5. Pssst... Michigan might be legitimate. Maybe. As long as Minnesota keeps proving itself to be far more MAC-worthy than BCS conference-caliber, it's going to be useless to read much into a team's performance beating the Gophers -- even the final score is 58-0. And yes, Michigan started 5-0 last year too and that season still ended with Rich Rodriguez fired. That's all true. The problem, though, is that Michigan started 5-0 in 1997 and it just so happened to finish 12-0 and win a national championship, and most teams that start 5-0 don't end up giving up the most points in program history and firing their coach.
So while it's easy to just say "But 2010" whenever someone mentions the fact that Michigan is still undefeated, there's one difference that's crucial to point out: the defense is showing up too. Last season, Michigan gave up over 25 points per game in its first five games. This year? 10.2. Yes, it's relevant that 31 points came against Notre Dame in a game the Wolverines had zero business winning and 20 came against tomato cans like Eastern Michigan and Minnesota, but consider that Michigan also spanked Western Michigan 34-10, and that's a Broncos team that came up just shy in a 23-20 loss at Illinois and just took a 38-31 win at Connecticut. So yes, given the context we've got, Michigan is not just pulling a 2010.
I still don't think Michigan survives that brutal November that awaits, and it's possible that with Dan Persa and Kirk Cousins looming as opposing quarterbacks in the next two games, Michigan might take a 5-2 (1-2) record into its bye week. But 6-1 (2-1) is more likely now, and being undefeated through seven games is definitely on the table. That's good news in Ann Arbor, especially when everyone else in the Legends division is staring at major problems that need fixing. But that's a topic best left for November; for now, Michigan would do well to focus on the next game in front of it.
Tags: A.J. Jenkins, Adam Jacobi, Alabama, Big Ten, Braxton Miller, Eastern Michigan, Illinois, Iowa, James White, Jason Ford, Joe Bauserman, LSU, Luke Fickell, MAC, MIchigan, Michigan, Michigan State, Minnesota, Montee Ball, Nathan Scheelhaase, Nebraska, Northwestern, Notre Dame, Ohio State, Rich Rodriguez, Ron Zook, Russell Wilson, SEC, Terrelle Pryor, Week 5, Western Michigan, What I Learned
Posted on: October 1, 2011 4:56 pm
Posted by Adam Jacobi
WHY ILLINOIS WON: A.J. Jenkins was an unstoppable demon force on Saturday, catching 12 throws for 268 yards and three touchdowns. Plain and simple, Northwestern's secondary had no answer for Jenkins, and it might well be the case that some other defenses in the Big Ten won't be able to stop Jenkins either. Miscues almost cost the Illini the game on multiple occasions, though, and if it weren't for that heroic drive starting with 1:19 left in the game (a drive that was started by a 28-yard pass to Jenkins) Northwestern would have taken this game home.
WHEN ILLINOIS WON: This game wasn't settled until Illinois fell on a loose ball at the end of the game as Northwestern tried -- unsuccessfully -- to lateral its way into the end zone. Northwestern came close, as Kain Colter took one of the laterals into Illinois territory on a sprint, but Illinois' defenders prevented Northwestern from getting much further and that was that.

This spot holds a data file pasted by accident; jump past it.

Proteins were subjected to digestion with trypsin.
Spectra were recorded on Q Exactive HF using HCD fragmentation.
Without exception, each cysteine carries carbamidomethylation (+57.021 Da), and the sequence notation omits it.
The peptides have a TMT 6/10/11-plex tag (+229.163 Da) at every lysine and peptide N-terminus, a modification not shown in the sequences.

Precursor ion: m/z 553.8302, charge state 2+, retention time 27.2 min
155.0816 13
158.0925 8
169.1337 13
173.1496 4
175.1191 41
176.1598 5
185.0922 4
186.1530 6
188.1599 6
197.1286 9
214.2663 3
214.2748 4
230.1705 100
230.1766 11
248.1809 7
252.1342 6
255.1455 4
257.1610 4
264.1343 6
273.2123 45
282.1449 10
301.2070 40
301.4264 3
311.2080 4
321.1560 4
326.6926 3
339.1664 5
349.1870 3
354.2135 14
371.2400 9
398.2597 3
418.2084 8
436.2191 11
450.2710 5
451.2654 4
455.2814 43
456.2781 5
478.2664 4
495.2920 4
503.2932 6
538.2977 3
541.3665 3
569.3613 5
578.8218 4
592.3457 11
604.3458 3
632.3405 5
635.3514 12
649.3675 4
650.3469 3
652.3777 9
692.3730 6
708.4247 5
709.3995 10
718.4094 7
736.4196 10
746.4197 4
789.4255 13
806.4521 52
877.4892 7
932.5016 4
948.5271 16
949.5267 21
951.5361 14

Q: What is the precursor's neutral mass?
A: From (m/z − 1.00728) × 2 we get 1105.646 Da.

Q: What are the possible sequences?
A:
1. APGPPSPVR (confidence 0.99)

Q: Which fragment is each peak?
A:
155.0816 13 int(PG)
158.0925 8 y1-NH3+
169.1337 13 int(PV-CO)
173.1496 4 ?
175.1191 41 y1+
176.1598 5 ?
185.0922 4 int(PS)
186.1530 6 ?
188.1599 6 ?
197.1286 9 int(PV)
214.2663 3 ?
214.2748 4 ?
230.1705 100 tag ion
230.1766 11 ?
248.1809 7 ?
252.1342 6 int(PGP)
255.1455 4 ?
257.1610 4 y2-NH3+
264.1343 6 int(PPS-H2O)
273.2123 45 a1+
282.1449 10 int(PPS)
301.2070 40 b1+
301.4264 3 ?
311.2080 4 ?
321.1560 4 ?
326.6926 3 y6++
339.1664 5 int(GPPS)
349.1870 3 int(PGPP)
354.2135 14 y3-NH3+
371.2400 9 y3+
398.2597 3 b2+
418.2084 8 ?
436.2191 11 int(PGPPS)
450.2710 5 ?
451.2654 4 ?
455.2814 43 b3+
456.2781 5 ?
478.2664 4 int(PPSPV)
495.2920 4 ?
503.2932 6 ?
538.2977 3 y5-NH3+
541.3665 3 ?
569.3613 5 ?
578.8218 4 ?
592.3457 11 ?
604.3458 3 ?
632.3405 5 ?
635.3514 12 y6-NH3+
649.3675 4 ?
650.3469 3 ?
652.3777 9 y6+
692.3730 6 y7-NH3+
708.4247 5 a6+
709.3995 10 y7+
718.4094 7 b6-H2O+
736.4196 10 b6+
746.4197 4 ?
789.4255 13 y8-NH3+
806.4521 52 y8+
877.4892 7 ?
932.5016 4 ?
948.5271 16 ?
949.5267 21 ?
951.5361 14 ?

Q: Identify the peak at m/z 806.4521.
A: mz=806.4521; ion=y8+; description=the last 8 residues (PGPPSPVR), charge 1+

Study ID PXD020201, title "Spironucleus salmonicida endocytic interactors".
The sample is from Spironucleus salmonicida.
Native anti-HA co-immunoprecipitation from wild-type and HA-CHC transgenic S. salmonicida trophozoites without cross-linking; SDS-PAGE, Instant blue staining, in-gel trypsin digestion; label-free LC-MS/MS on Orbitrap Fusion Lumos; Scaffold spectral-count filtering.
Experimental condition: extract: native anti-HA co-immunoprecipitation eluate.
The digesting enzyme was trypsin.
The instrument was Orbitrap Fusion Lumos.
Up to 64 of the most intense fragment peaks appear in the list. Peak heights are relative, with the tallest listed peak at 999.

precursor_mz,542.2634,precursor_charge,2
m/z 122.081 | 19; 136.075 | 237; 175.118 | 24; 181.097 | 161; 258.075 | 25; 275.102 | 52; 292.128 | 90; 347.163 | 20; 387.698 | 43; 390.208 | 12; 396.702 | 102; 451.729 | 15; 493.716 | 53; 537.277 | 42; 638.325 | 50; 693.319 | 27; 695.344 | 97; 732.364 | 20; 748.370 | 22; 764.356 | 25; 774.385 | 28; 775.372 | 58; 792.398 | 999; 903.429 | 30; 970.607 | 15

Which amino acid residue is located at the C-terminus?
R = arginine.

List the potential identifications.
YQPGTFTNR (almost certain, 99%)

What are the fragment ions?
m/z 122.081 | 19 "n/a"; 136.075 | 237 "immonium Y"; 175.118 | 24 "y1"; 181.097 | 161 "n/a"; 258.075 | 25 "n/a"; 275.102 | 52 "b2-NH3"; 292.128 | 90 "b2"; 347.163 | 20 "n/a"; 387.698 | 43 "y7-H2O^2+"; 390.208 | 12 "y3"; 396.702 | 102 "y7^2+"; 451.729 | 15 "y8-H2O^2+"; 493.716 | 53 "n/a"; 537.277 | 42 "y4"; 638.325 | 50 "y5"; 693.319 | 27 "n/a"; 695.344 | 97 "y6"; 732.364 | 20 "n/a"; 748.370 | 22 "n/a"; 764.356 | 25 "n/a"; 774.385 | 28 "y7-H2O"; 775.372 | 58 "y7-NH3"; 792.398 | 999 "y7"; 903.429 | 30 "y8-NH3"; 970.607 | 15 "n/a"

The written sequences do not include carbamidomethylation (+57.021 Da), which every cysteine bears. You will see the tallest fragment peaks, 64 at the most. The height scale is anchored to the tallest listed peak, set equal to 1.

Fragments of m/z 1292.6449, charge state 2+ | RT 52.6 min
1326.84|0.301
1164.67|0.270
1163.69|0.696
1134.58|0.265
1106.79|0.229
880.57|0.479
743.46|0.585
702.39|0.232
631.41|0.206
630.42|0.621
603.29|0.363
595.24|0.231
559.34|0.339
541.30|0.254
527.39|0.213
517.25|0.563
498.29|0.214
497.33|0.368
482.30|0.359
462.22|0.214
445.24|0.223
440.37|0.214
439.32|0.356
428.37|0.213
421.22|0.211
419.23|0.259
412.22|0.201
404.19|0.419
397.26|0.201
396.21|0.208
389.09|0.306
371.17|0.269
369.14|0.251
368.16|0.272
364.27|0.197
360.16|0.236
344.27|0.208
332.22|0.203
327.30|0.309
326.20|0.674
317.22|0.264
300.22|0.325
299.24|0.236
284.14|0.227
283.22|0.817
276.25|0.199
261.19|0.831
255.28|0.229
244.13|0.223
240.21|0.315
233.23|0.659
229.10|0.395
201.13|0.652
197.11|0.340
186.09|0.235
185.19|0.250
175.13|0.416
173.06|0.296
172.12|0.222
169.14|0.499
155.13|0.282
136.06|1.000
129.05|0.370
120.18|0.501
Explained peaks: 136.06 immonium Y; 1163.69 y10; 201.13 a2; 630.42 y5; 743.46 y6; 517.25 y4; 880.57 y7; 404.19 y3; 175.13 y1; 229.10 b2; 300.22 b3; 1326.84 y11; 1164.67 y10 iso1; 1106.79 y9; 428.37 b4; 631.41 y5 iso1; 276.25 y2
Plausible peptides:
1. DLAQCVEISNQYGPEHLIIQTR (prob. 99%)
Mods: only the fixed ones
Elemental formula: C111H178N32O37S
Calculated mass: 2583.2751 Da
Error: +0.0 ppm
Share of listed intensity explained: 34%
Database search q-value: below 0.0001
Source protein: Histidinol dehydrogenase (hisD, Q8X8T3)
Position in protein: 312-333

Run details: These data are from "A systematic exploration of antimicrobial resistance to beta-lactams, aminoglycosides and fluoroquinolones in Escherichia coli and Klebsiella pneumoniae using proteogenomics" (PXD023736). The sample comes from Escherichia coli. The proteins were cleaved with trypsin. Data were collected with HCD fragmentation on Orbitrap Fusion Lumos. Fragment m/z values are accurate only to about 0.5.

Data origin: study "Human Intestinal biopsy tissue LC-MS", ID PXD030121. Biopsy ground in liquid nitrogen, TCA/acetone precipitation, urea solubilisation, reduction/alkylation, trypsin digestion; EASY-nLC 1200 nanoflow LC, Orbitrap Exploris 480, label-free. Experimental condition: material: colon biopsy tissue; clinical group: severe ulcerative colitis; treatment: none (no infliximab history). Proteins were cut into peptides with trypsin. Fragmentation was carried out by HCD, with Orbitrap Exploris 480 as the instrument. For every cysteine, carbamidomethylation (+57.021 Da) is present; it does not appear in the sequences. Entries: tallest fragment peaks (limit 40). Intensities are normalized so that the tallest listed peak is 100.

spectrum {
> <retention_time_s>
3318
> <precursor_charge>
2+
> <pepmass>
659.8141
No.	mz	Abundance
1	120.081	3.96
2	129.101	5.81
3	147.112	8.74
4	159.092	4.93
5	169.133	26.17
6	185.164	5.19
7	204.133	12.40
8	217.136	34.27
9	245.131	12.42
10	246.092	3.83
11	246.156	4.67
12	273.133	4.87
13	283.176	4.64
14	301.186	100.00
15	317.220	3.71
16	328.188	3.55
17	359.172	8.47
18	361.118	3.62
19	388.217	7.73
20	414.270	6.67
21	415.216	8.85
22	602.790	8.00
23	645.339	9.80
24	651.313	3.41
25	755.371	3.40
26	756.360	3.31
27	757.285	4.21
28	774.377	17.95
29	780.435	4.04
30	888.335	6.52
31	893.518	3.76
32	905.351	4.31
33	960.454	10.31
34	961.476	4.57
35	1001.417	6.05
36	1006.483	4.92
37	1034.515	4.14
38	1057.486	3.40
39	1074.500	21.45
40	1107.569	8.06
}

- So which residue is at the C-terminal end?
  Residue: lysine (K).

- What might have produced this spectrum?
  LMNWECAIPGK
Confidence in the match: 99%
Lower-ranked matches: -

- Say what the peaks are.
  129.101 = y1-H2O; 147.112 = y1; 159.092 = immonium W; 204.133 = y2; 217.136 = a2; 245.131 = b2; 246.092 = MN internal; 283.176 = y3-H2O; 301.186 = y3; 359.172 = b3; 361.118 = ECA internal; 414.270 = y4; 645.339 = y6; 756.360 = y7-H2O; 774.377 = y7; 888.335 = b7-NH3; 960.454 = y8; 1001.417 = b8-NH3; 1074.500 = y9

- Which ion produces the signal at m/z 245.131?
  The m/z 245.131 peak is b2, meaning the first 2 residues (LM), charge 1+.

WHAT ILLINOIS WON: Illinois is now 5-0, having won each of its last three games by a three-point margin. This was a major test for the Illini, and they barely -- just barely -- pulled through for the victory. It's clear that A.J. Jenkins is a force to be reckoned with at wideout, and Illinois has now won games both primarily on the ground and through the air. That versatility bodes well for the future. For now, though, Illinois is 5-0 for the first time since its magical 1951 season, and the Illini can shore up bowl eligibility next week when they travel to Indiana.
WHAT NORTHWESTERN LOST: For the Wildcats, it was great to see Dan Persa back at quarterback and working his magic. Persa threw for four touchdowns on just 14 attempts, and more than that he just plain looked good. Unfortunately, Persa had to leave the game in the fourth quarter after he was tripped up on a scramble and came up hobbling. Kain Colter entered the game for Persa and drove the Wildcats to one touchdown, but he's clearly inferior to Persa. Good news for NU, though: Persa will likely be fine, and he was removed for what Pat Fitzgerald called "precautionary reasons." Still, though, this was a 50-50 game for Northwestern, and the loss means that Northwestern's darkhorse division title aspirations are likely at an end.
THAT WAS CRAZY: Nobody was ejected from today's game. That's too bad, because Illinois DB Jonathan Brown certainly deserved to be after he kneed Northwestern lineman Patrick Ward square in the, ahem, "man parts" after a play was over. As it was, Brown earned an unsportsmanlike conduct penalty for the act, and Northwestern would score a go-ahead touchdown on the very next snap. There's illegal play, there's dirty play, and then there's hits (or knees) below the belt. 15 yards doesn't seem sufficient for that.
Posted on: September 17, 2011 10:44 pm
Posted by Adam Jacobi
WHY ILLINOIS WON: The Illinois defense stood tall against its toughest opponent to date, registering six sacks on Brock Osweiler and 12 tackles for a loss on the whole. A.J. Jenkins came up big with the game-winning touchdown, and he accounted for 103 of Illinois' 135 receiving yards. Every time Illinois needed a play, it got it from either Jenkins or its defense, and the Illini are now 3-0 as a result.
WHEN ILLINOIS WON: When Osweiler's 4th and 10 pass sailed harmlessly over Aaron Pflugrand's outstretched arms. ASU had gotten the ball back for one last drive with 2:26 left at its own 27, but the Sun Devils struggled to move forward after that and never seriously threatened Illinois' defense.
WHAT ILLINOIS WON: With this win, Illinois will probably be garnering some serious Top 25 consideration, and the non-conference win over a ranked opponent ought to endear the Illini when it comes time for jockeying for bowl position. Moreover, considering the struggles that many Big Ten teams showed with their quarterback situations, Illinois also established itself as having one of the more stable offensive personnel situations. That's meaningful going into a conference where wins are fiercely contested nearly every week.
WHAT ARIZONA STATE LOST: ASU's season isn't over by any stretch, but everything the Sun Devils had going for them after last week's victory over Missouri -- momentum, an undefeated record, and a Top 25 ranking -- is now off the table for the next couple weeks. ASU will likely rebound and make some noise in the Pac-12, but it's going to have to do so with an unenviable negative mark on its record already.
THAT WAS CRAZY: With 55 seconds left and Illinois facing a 3rd and 12, Nathan Scheelhaase faked a handoff up the middle and took off on a naked bootleg. He didn't get very far, gaining no yardage, but the play took 11 seconds off the clock before he was finally brought down by Sun Devil defenders. With that, only four seconds remained on the clock before Illinois' fourth down snap, and instead of punting away the ball, Illinois was able to keep Scheelhaase in to run those four seconds off the clock before kneeling and finishing off the Sun Devils. So yeah, that bootleg was crazy... like a fox.